Satellite image showing the change in plant cover, as measured by the Enhanced Vegetation Index, in the U.S. Southwest between June 2003 and June 2004 (Image: Philip Dennison, University of Utah)
Satellite image using what is known as the Enhanced Vegetation Index (EVI) to show plant cover in June 2004 in the U.S (Image: Philip Dennison, University of Utah)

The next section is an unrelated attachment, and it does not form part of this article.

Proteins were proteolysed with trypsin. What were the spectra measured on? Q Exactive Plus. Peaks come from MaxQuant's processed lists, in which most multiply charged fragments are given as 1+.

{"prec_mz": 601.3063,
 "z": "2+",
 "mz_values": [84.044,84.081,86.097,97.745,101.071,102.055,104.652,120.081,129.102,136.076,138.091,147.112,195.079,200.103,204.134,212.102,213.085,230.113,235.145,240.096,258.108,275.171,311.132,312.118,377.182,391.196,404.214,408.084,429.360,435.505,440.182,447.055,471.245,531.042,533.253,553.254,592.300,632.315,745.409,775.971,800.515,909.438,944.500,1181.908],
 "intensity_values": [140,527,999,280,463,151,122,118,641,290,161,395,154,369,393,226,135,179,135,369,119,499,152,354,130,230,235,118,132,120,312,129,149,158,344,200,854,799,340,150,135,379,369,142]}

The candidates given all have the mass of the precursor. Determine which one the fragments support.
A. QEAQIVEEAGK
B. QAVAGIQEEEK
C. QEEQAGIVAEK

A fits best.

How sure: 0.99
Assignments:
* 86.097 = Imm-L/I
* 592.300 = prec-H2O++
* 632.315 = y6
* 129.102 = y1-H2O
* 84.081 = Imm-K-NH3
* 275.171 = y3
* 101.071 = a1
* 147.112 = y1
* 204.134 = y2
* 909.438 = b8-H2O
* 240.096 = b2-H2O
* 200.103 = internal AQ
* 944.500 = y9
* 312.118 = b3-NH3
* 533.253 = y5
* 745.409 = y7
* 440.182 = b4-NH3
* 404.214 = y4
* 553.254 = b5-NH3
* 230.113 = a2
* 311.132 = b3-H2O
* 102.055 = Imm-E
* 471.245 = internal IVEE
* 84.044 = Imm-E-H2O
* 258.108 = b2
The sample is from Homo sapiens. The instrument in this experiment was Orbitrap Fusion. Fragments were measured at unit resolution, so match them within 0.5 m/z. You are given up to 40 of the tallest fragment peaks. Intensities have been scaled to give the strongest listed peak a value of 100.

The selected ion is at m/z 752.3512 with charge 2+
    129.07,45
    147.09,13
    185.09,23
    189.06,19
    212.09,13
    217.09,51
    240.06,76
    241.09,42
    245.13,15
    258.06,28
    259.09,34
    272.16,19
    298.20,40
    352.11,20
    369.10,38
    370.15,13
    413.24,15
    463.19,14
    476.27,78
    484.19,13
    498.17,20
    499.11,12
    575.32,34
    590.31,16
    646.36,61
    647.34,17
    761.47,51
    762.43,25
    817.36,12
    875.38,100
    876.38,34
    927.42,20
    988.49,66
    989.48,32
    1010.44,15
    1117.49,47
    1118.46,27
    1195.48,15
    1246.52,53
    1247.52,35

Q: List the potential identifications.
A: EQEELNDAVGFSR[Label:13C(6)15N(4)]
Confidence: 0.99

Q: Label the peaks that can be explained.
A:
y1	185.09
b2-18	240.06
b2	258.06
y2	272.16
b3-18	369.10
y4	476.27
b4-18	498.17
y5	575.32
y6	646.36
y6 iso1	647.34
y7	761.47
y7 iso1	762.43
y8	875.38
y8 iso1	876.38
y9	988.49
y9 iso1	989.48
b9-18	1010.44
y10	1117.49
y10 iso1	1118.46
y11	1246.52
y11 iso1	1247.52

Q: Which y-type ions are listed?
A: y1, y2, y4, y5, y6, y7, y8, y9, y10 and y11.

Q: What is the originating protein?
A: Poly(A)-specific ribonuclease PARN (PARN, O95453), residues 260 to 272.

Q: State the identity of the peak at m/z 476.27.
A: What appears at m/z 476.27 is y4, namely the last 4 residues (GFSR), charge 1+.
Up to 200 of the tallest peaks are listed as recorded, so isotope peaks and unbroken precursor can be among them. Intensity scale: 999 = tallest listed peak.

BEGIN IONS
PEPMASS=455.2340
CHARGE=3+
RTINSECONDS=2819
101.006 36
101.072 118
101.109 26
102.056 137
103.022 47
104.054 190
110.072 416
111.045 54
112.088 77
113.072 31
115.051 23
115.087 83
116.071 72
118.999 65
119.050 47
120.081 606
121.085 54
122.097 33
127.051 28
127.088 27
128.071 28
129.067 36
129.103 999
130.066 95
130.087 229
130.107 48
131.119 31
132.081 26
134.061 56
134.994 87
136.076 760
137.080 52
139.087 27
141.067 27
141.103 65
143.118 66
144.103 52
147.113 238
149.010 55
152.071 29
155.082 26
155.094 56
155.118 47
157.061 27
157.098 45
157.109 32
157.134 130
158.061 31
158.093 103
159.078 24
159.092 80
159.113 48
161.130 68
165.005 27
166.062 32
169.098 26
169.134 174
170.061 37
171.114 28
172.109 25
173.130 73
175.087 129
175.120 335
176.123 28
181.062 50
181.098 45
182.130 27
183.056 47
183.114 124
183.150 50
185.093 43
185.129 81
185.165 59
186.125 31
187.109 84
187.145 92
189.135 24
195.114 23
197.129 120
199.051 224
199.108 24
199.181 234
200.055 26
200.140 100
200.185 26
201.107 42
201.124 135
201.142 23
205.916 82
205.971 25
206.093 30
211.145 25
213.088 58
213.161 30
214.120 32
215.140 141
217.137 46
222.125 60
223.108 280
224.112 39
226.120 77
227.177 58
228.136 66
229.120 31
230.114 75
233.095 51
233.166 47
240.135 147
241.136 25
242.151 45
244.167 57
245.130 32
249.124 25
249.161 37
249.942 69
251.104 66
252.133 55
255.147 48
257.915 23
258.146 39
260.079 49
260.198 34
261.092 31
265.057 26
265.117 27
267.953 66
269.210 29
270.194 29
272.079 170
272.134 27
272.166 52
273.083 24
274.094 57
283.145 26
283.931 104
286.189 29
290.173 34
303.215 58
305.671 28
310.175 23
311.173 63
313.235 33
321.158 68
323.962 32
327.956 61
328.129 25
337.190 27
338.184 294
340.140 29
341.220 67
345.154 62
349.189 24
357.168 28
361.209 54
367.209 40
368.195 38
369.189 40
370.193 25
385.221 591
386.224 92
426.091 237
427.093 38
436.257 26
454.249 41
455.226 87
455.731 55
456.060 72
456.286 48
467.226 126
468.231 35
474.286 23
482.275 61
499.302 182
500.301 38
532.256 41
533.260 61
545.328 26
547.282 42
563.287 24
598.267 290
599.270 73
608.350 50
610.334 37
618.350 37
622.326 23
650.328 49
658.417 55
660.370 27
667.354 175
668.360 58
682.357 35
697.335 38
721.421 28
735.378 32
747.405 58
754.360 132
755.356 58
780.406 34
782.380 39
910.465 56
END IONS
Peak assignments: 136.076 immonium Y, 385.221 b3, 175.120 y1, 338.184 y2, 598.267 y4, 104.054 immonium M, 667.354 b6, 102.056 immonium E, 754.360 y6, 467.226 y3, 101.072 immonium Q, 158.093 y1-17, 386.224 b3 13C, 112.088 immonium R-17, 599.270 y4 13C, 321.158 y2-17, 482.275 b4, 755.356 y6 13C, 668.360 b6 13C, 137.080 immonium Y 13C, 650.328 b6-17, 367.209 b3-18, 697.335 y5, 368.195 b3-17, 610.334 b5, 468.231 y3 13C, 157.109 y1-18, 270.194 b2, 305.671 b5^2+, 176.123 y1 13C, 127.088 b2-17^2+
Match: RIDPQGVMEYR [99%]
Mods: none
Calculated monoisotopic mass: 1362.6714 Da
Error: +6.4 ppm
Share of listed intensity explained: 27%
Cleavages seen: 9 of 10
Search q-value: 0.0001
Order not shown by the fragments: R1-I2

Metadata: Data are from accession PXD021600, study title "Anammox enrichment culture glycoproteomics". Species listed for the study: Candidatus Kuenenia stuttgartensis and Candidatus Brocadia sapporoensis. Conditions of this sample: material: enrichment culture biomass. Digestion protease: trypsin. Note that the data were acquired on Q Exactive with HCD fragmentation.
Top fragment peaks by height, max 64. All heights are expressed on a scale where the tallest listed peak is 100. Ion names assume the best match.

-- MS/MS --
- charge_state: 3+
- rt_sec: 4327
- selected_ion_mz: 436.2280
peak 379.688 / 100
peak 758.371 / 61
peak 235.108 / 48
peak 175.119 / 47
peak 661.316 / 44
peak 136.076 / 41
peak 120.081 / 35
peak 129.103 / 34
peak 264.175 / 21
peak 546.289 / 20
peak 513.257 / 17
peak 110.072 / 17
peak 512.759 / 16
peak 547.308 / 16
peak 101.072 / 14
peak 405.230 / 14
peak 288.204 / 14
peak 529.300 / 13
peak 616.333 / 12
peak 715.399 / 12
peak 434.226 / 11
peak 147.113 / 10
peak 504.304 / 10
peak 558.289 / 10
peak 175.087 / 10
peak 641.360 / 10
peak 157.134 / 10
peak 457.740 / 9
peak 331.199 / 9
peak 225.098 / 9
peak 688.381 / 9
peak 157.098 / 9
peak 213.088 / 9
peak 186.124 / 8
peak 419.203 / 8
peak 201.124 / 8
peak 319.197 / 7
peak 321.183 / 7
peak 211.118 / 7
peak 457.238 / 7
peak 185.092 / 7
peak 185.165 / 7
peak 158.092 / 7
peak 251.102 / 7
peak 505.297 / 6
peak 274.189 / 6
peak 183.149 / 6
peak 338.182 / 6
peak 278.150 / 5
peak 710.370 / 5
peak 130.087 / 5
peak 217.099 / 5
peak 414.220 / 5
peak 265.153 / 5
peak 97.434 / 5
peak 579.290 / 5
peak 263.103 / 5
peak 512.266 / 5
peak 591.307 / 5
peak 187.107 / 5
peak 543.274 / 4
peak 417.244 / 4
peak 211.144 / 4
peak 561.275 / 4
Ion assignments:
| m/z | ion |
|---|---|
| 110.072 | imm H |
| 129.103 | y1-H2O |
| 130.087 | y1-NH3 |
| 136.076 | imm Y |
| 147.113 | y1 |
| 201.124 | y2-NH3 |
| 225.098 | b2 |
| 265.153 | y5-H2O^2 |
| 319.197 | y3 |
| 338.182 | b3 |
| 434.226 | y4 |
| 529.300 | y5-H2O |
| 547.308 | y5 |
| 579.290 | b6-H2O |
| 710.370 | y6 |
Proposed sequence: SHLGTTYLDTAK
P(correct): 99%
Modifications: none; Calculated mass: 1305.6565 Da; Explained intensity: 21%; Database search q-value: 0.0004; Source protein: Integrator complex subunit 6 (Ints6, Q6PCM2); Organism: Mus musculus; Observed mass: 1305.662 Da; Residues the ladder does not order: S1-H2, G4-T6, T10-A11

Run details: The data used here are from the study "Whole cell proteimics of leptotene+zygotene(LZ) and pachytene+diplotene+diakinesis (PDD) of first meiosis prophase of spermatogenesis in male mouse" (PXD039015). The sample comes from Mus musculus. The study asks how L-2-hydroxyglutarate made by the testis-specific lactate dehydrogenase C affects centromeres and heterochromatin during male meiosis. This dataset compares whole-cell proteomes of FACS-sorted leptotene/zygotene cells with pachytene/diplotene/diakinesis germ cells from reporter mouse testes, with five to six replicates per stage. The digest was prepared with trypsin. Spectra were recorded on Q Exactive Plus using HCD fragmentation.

Directly tracking disease-carrying mice from space would seem to be a tall order – and even without knowing the full capabilities of military satellites, I suspect the ability to do so is still a couple of years off yet. But researchers at the University of Utah have come up with an indirect way of tracking rodents by using satellite images to monitor surges in vegetation that boost mouse populations. Such a method could help forecast outbreaks of rodent-borne illnesses worldwide by allowing the creation of risk maps that show when and where outbreaks are likely to occur.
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